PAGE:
At this time, Mr. Mark Porcaro was meeting with car dealer, Mr. Frank d'Acquisto to show him several cars on the lot which Porcaro was offering to sell at wholesale prices. Mr. d'Acquisto stated that their meeting occurred some time between 6:30 and 7 p.m. (Tr. 26; 158-159).(7) At this time, Messieurs Porcaro and d'Acquisto stated they observed C.R. in the shop with a car raised up on the rack changing the oil.(8) Mr. Porcaro thought this odd so he called Service and Parts Manager Dresen to inquire whether C.R. had a signed permission slip from Dresen to work on this car after hours that night. Dresen came to the shop and spoke to C.R. Dresen testified concerning his conversation with C.R. on November 1st as follows:
(by Mr. Aziere:)
Q What did you do after you received the phone call?
A I told Mr. Porcaro that I did not give C. permission. We discussed it, and he basically said that I should come up here and verify it, and I did.
Q Approximately what time did you arrive at the shop?
Q When you arrived, was C. still there?
Q What did you observe?
A C. was sitting in the vehicle. I walked up to the driver's side door, and I asked him basically what he was doing here.
Q Did you see a permission slip that C. had authorizing him to work on the vehicle?
A Yes, I did.
Q I'm handing you Joint Exhibit 3. Are you familiar with that document?
Q What is that?
A That is the permission slip used.
Q Is this the permission slip that C. had authorizing him to work on the vehicle on November 1st, 2007?
A This permission slip was sitting on the left front corner of the dash, yes.
Q Who signed Joint Exhibit 3?
A Michael Yager.
Q And as you previously testified, is he authorized to sign these permission forms?
A In my absence, yes. (Tr. 41-42)
. . .
(by Mr. Aziere:)
Q Now going back to your arrival at the shop on the evening of November 1st, 2007, what further conversations, if any, did you have with C.?
A Once he had explained that he was performing the maintenance on the vehicle, I asked him what oil he used. He stated 5W-30. I then proceeded to ask him where he got that oil from, and he pointed at the overhead gun system.
Q Explain the overhead gun system?
A Large bulk storage oil tanks that are compressor air fed that supply oil to the basic handguns in various locations around the shop for ease of filling engine oil.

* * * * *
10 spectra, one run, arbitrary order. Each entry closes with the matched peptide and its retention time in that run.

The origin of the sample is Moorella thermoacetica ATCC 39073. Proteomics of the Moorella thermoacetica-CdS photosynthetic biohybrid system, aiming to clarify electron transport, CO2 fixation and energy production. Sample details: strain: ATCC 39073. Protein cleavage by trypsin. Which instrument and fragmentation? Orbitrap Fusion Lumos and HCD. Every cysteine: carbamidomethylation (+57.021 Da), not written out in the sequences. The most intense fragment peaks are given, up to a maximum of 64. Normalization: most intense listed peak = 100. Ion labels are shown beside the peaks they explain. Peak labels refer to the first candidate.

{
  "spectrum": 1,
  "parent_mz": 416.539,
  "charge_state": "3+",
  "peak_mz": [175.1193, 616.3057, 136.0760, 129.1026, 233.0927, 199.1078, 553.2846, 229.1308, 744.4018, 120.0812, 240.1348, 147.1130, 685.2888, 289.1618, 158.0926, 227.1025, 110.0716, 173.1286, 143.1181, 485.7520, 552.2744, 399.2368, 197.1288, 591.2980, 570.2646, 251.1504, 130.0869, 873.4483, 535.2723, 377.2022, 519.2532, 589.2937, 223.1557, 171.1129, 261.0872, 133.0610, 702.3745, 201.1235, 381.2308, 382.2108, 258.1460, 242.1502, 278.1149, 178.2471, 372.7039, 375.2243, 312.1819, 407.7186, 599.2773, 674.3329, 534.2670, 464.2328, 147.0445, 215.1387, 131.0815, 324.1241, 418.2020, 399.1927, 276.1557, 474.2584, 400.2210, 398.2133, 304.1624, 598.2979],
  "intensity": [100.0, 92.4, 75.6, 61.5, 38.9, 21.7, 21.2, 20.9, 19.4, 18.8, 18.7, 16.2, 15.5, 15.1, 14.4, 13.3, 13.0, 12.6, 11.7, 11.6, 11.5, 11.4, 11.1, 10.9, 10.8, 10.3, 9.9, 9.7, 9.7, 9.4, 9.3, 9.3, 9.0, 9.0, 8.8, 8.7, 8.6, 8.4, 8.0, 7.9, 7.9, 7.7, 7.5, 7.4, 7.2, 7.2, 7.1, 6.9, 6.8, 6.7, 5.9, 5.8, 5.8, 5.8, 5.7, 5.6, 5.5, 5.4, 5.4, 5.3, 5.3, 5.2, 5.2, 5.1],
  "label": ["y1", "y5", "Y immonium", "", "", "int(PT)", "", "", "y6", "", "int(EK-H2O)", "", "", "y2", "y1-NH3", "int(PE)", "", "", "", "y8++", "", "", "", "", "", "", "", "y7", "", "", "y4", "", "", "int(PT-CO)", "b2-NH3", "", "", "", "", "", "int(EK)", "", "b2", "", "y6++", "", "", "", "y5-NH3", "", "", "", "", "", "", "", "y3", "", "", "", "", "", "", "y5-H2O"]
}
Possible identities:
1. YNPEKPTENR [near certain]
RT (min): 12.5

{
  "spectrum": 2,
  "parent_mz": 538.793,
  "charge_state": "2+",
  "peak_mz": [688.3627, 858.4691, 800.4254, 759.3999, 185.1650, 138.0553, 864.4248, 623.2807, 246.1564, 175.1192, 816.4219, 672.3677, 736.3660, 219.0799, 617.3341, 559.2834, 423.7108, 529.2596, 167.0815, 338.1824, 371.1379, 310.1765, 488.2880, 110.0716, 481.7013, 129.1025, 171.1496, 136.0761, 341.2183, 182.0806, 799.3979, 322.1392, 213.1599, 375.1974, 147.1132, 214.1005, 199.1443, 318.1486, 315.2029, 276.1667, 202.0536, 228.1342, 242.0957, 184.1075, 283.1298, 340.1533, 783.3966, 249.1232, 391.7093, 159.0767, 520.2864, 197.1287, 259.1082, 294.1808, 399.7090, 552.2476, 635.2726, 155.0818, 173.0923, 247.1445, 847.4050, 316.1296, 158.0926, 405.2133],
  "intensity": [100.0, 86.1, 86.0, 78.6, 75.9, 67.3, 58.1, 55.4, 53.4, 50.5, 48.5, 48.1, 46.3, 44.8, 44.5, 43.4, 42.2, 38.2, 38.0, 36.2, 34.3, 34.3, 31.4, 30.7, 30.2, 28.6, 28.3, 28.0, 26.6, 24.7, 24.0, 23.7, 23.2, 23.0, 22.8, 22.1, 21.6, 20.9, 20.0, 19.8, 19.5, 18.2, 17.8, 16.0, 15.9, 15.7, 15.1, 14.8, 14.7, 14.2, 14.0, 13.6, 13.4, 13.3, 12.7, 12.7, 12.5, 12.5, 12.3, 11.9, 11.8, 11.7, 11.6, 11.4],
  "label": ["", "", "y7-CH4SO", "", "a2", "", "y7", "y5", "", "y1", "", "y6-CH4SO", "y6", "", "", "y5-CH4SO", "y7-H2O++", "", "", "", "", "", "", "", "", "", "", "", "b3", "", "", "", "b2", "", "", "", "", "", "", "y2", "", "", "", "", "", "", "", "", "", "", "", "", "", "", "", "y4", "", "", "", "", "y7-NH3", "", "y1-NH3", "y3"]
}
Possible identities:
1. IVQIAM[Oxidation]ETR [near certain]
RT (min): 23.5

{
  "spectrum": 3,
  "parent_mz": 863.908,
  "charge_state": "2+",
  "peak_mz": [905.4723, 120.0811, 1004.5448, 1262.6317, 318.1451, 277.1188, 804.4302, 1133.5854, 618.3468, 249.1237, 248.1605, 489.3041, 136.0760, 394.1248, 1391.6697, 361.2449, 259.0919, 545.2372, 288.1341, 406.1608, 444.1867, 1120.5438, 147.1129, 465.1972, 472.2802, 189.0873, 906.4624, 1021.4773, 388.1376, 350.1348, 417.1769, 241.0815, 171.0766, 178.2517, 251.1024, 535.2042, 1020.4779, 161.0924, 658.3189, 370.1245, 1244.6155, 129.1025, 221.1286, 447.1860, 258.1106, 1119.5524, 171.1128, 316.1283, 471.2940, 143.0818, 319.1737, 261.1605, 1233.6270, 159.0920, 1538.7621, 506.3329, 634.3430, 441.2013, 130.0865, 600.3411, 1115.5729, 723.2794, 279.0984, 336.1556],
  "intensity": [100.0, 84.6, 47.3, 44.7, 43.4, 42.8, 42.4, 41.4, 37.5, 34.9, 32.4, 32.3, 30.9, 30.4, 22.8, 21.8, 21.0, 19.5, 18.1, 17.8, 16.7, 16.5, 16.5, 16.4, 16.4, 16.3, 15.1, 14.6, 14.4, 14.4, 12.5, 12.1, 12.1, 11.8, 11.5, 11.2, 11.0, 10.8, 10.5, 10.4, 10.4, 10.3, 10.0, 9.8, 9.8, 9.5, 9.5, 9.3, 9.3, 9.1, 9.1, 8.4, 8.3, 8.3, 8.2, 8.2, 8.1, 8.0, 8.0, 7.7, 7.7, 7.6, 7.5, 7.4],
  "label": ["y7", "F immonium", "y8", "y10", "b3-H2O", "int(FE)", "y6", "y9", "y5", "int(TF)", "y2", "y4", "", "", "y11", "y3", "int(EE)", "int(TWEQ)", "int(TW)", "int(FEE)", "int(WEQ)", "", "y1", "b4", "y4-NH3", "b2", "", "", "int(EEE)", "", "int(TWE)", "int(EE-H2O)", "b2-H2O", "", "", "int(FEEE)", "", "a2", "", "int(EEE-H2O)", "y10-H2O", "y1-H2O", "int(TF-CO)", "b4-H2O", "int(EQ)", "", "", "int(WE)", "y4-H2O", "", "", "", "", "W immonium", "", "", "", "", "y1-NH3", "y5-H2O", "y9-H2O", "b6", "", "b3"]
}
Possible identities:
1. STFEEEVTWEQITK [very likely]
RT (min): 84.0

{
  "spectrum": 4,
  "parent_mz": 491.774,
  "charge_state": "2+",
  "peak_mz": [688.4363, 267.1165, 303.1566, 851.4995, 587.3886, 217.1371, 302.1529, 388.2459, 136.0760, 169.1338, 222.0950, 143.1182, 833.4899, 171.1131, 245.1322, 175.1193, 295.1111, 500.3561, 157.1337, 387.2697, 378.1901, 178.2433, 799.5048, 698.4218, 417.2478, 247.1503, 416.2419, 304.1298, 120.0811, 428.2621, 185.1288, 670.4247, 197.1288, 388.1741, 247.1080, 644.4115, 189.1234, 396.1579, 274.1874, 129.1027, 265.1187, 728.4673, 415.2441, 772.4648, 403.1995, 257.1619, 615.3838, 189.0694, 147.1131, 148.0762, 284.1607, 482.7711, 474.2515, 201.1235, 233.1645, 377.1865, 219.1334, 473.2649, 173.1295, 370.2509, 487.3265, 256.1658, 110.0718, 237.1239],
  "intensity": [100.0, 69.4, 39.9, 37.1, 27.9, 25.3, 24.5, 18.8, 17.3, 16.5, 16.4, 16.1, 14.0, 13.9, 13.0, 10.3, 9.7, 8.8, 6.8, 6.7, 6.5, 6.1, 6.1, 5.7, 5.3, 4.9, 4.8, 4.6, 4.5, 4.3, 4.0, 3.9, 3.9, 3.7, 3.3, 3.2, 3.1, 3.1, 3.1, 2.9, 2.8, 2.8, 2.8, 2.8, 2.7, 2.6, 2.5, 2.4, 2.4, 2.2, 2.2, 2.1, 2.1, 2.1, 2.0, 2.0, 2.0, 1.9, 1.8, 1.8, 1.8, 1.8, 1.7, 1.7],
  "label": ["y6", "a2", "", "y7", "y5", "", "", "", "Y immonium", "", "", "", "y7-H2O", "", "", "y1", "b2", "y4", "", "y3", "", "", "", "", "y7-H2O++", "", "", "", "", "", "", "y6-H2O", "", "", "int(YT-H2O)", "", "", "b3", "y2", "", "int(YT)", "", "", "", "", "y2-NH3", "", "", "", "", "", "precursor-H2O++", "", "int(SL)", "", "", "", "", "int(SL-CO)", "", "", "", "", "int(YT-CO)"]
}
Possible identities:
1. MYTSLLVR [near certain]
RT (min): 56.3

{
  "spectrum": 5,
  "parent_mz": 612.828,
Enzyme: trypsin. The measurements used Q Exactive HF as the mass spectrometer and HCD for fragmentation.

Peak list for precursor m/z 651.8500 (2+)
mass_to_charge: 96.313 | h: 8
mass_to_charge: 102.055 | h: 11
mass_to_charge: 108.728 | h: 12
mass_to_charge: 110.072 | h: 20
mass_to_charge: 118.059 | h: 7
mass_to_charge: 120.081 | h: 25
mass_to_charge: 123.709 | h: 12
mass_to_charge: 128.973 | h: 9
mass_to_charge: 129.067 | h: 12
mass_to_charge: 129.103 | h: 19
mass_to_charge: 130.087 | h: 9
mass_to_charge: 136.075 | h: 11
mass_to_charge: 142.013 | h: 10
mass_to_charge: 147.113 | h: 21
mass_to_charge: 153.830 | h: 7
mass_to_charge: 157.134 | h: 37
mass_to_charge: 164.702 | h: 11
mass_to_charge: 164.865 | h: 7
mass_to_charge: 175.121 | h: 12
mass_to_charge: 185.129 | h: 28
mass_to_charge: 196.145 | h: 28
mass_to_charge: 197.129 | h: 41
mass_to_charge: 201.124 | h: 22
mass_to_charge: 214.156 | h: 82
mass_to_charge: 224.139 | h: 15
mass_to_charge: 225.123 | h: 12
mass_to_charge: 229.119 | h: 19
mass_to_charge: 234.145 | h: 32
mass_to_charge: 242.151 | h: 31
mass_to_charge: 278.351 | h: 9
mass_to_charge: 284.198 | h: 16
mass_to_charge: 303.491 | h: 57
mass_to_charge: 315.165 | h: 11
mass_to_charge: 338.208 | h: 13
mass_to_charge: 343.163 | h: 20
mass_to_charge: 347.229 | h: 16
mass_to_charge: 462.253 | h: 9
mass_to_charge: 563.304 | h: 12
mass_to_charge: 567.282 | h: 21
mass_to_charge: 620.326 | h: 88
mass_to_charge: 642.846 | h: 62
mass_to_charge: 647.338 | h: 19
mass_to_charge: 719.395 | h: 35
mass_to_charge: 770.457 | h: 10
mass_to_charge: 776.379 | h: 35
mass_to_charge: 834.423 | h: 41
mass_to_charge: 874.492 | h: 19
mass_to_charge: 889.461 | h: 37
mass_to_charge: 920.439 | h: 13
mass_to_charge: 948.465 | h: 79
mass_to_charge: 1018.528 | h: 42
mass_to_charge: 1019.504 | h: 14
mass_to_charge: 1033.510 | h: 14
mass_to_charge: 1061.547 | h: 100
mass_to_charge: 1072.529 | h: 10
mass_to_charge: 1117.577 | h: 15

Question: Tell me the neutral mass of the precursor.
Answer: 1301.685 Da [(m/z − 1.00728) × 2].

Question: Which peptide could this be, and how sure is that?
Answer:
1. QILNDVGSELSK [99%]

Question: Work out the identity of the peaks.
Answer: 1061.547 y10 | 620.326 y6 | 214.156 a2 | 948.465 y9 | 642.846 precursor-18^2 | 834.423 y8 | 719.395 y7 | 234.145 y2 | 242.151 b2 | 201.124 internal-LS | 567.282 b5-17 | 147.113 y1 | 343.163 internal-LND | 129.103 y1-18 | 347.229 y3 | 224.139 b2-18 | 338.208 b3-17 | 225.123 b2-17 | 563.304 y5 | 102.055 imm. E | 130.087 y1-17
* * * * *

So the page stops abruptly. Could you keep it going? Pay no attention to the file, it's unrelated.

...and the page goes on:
Q Did you ask him anything about obtaining permission to use the oil?
A No, I did not.
Q Did he state anything about having permission to use the oil?
A No. He did not.
Q Did he state anything about using the oil?
A No. He did not other than that he used it.
Q Did he make any explanation about billing, being billed for the oil?
A He stated that he used the oil, and he would tell Tom Lefever the next morning that he used it, and that Tom would always bill him.
THE ARBITRATOR: Would what?
THE WITNESS: Tom would always bill him for it the next morning. (Tr. 43-44)
. . .
(by Mr. Aziere:)
Q Now in this case, did C. indicate that he had obtained permission prior to using the oil?
A No. He did not.
Q What did he say in regard to how he was going to handle paying for the oil?
A He said that he always did this and that he always had Tom bill him the next morning. (Tr. 45-46)
. . .
Q What did you do after you had this discussion with C.?
A I went up to Dean Sylvester's office, the general sales manager.
Q Why did you go to Dean's office?
A Because I wanted to make a phone call and have a witness.
Q Who did you want to call?
A Tom Lefever.
Q Did you call Tom?
A Yes, I did.
Q Describe your conversation with him?
A Very short and simple. I called Tom on his cell phone. I believe he was driving up north at the time. I asked him if C.R. had ever in the past asked him to bill him for something that he had used the night prior. Basically stating - I believe the quote was: "Has C.R. ever asked you to bill him for oil that he had used the prior night?" Tom's answer was flat out no. (Tr. 46-47)
. . .
(by Mr. Aziere:)
Q And then what did you do?
A I informed Mr. Porcaro of the situation and everything at hand.
Q After speaking to Mark Porcaro, what did you do?
A I proceeded back down into the shop to find C., and I could not find C..
Q Approximately what time was this?
A That would have been somewhere between 7:30 and 7:45.
Q Was the Dodge vehicle still present?
A It was not in the shop, so then I proceeded to see if I could find it in the lot.
Q Did you find the vehicle in the lot?
A No. I did not.
Q Did you find the vehicle anywhere on the property?
A No. I did not. I walked out the north service man door. I walked across the back lot to look on the east side around - behind the detail area because sometimes employees will park there as well. I couldn't find him there. I walked back across the back lot. Nothing in the back lot. I walked up the east side - - sorry, did I say east side the first time?
A I meant the west side the first time. Then I walked up the east side around through these showroom doors and back into Dean's office. I could not find the vehicle or C..
Q What type of vehicle was this?
A A red Dodge Stealth. (Tr. 47-48)
. . .